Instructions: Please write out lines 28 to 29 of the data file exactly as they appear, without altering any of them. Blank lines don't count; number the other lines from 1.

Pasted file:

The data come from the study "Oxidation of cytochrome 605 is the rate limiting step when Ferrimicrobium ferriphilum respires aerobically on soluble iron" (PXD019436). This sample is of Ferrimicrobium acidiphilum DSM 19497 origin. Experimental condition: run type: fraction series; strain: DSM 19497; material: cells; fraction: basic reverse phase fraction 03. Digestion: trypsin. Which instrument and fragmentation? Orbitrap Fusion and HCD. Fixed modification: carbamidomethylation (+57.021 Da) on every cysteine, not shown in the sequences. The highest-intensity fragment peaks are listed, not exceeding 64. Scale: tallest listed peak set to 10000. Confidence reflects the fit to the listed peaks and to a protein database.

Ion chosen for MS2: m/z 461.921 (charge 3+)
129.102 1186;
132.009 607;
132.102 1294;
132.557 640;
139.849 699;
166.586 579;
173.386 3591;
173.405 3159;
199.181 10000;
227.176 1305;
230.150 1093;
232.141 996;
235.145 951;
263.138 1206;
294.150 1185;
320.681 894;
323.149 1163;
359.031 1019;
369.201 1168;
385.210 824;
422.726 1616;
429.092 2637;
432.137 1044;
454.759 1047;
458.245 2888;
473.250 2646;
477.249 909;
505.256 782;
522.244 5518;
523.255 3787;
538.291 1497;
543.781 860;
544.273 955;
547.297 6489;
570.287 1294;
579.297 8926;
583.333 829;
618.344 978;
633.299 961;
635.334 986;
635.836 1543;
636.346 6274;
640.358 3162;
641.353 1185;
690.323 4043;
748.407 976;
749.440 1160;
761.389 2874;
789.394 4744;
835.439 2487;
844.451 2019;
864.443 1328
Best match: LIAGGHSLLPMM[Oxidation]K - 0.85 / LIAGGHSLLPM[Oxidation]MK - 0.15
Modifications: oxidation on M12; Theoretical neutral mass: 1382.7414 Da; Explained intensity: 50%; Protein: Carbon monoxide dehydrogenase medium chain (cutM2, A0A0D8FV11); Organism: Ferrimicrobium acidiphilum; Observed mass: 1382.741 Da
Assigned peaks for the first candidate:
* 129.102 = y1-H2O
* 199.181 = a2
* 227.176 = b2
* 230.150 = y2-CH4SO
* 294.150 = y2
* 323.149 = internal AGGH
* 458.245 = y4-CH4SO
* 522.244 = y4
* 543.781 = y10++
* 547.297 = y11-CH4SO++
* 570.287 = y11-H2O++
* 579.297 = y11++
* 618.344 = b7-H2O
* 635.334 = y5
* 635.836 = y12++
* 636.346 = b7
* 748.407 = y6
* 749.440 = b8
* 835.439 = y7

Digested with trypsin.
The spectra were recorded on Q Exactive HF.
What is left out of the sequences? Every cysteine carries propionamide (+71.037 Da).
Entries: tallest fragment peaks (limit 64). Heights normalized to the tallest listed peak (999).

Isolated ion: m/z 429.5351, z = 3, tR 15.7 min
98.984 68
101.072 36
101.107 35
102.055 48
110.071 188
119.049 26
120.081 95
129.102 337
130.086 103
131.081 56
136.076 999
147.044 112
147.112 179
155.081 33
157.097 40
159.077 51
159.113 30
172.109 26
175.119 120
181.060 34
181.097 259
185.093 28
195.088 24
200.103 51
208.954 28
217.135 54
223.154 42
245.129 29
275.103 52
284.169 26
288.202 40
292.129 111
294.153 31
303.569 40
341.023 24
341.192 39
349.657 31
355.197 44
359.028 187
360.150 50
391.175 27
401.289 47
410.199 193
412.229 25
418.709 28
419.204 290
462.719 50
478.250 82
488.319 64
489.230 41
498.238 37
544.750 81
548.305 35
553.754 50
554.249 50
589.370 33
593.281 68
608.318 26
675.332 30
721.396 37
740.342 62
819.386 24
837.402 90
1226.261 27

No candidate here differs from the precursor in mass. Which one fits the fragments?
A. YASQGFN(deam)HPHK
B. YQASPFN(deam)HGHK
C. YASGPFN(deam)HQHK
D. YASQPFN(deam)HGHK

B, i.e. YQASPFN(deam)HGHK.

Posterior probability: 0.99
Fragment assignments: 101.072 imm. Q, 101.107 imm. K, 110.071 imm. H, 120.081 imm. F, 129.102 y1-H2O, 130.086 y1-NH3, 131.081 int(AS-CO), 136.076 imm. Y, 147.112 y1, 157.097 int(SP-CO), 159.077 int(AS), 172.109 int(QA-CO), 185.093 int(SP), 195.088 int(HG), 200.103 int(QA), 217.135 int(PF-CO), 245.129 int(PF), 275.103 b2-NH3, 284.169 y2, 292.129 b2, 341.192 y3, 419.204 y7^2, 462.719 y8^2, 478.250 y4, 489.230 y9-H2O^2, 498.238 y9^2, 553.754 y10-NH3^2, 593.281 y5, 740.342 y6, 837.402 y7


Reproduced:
473.250 2646;
477.249 909;